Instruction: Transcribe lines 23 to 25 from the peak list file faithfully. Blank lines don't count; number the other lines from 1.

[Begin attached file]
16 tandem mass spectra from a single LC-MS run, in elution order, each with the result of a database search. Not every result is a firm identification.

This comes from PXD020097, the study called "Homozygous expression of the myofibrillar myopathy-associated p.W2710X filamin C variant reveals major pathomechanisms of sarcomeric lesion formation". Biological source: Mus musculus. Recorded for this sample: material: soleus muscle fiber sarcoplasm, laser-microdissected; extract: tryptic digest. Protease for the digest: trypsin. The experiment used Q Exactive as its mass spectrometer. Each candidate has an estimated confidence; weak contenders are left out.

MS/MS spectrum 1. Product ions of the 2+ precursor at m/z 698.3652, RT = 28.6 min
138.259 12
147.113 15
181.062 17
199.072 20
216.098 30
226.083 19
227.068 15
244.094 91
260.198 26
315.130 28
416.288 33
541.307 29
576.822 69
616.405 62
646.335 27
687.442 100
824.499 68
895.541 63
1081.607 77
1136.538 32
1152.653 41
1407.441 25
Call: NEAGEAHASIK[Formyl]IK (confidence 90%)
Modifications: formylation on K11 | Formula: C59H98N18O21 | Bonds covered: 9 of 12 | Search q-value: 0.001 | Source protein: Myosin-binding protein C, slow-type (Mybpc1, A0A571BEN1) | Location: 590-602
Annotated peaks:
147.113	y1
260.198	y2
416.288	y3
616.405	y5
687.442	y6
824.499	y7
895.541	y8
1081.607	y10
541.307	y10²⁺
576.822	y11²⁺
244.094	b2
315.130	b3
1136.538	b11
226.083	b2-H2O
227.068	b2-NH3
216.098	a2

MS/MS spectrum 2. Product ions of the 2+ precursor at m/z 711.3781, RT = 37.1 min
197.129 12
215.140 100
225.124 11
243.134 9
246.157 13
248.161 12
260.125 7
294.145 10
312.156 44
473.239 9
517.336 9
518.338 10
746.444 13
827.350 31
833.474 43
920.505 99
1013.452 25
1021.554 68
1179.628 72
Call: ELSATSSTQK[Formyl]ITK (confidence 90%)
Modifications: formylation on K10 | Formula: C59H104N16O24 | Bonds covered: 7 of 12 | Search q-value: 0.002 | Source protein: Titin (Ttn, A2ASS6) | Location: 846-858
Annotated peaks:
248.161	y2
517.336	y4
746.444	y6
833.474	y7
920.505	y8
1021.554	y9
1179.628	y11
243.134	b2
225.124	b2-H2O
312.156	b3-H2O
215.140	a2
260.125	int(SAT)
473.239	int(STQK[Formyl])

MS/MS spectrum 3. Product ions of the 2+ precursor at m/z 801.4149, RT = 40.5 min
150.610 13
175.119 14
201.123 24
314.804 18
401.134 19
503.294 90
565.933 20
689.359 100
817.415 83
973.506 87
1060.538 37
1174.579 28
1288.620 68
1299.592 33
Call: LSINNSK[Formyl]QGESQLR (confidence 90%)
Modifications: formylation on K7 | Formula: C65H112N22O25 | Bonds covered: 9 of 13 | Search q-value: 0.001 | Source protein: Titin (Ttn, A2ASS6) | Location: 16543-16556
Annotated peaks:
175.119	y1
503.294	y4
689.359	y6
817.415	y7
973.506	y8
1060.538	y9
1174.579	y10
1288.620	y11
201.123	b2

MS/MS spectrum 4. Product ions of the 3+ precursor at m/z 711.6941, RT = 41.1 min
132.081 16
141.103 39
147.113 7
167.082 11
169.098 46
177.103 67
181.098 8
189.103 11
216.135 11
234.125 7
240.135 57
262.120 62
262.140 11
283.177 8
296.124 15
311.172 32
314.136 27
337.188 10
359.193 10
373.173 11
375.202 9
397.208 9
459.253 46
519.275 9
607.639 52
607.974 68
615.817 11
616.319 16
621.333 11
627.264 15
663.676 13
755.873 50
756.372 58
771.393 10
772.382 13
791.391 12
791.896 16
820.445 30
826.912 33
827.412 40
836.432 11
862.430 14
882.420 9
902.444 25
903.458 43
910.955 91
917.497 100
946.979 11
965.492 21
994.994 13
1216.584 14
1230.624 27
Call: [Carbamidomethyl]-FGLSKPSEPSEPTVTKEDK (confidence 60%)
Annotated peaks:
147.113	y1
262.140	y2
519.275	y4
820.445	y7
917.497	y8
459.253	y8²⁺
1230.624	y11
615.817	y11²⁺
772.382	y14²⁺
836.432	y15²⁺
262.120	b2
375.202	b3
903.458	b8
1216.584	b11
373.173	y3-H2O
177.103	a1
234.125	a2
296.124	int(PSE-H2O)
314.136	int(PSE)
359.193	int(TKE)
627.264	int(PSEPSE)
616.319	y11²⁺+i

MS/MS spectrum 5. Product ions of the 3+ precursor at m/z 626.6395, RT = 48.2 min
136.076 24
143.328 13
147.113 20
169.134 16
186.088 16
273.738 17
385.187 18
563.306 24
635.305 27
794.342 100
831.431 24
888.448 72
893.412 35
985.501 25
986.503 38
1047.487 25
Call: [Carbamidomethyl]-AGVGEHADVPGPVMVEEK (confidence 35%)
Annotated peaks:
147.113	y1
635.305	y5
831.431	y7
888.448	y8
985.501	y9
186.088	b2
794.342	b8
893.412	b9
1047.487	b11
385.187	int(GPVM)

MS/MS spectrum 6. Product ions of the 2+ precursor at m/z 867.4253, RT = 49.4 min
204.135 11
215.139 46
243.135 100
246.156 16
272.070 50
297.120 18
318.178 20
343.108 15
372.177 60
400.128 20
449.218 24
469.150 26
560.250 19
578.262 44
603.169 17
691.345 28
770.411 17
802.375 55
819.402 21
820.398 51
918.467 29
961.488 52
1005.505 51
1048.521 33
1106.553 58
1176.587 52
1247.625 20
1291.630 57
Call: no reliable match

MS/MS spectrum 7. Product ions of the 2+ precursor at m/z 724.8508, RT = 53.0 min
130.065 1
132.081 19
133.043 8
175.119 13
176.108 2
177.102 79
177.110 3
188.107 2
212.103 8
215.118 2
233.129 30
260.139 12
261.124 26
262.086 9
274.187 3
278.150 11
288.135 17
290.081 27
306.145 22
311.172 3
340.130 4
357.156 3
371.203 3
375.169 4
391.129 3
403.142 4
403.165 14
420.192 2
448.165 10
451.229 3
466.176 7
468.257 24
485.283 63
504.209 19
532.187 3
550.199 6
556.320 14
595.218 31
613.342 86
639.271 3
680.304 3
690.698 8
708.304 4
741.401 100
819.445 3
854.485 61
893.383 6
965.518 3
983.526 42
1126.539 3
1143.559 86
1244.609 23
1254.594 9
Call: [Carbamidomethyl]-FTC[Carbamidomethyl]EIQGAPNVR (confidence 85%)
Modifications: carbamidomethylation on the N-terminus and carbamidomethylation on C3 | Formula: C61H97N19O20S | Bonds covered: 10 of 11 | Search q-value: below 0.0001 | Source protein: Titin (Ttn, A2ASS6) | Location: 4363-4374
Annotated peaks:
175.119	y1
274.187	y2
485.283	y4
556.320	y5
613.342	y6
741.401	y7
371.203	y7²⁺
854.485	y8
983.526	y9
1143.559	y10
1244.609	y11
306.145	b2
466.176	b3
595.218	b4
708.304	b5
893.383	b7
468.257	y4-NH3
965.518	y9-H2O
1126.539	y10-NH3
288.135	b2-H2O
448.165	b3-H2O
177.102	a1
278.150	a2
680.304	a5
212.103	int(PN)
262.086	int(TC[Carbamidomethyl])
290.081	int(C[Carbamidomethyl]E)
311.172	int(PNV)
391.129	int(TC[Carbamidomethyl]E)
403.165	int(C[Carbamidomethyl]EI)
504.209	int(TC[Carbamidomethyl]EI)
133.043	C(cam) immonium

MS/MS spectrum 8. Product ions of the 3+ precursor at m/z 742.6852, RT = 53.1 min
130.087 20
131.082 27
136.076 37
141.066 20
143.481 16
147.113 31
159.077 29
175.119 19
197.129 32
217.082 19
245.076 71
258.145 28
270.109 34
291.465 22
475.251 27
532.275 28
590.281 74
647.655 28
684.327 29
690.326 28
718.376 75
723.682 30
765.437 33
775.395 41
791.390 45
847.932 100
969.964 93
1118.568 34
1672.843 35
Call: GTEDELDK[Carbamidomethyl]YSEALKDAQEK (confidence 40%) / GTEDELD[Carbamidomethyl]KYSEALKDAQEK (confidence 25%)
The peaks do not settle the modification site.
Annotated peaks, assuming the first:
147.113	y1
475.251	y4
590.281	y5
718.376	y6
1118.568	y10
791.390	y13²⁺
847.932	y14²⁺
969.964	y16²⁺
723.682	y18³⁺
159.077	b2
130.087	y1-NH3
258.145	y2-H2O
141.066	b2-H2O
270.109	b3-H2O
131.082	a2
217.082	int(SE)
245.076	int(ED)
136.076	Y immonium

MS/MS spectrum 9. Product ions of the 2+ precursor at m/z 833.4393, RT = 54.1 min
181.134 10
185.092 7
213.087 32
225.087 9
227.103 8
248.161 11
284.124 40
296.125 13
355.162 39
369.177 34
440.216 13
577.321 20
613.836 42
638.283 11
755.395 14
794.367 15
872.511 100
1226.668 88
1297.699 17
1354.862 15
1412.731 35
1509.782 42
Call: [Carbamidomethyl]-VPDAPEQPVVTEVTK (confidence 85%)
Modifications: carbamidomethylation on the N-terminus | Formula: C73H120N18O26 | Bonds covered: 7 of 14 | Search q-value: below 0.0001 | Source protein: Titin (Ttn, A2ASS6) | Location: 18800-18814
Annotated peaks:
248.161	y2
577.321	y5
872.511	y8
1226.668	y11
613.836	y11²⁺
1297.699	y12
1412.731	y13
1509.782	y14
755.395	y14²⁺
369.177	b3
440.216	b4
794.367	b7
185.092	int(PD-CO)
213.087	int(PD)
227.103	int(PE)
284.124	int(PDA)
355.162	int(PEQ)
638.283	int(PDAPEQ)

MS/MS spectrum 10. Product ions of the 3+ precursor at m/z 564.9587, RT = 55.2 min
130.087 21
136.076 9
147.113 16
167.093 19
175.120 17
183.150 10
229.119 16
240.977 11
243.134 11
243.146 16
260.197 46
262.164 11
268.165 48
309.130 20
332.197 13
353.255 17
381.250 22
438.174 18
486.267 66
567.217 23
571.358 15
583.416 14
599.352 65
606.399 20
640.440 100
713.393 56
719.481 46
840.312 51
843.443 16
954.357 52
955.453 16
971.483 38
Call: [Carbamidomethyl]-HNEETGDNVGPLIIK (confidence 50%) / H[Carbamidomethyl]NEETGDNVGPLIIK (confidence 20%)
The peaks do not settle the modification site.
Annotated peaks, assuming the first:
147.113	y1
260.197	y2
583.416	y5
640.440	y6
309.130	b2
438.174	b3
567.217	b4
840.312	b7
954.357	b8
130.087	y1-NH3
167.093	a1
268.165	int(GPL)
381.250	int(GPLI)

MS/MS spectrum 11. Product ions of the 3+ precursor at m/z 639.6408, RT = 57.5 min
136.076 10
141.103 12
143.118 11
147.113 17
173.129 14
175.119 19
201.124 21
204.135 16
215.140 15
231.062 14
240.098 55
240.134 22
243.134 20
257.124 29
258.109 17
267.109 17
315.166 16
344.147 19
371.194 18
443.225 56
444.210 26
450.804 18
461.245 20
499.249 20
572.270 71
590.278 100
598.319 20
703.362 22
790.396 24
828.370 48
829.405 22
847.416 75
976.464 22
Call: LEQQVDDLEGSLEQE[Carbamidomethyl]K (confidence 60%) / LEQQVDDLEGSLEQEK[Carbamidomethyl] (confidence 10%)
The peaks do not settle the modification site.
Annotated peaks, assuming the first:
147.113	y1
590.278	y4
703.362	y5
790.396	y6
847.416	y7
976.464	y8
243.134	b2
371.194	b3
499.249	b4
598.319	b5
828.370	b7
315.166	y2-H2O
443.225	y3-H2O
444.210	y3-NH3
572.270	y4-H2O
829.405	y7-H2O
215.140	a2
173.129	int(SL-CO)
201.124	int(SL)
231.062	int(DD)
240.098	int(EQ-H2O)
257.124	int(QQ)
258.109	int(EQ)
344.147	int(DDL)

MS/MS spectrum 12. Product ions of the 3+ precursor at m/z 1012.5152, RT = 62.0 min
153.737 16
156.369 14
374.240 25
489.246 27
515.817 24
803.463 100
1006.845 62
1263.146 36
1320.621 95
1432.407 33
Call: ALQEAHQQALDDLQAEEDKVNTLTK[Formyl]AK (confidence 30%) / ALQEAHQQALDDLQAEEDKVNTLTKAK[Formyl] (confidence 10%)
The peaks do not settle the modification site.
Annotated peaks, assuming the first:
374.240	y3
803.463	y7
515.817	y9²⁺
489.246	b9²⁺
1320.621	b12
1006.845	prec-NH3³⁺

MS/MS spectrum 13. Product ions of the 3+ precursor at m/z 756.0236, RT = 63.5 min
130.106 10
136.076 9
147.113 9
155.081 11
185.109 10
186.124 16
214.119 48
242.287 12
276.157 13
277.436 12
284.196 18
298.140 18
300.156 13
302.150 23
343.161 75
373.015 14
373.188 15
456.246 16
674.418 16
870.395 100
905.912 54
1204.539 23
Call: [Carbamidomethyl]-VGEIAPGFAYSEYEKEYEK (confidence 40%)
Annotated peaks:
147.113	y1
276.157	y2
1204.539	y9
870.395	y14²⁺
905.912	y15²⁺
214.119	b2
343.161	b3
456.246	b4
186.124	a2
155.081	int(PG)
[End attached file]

1136.538 32
1152.653 41
1407.441 25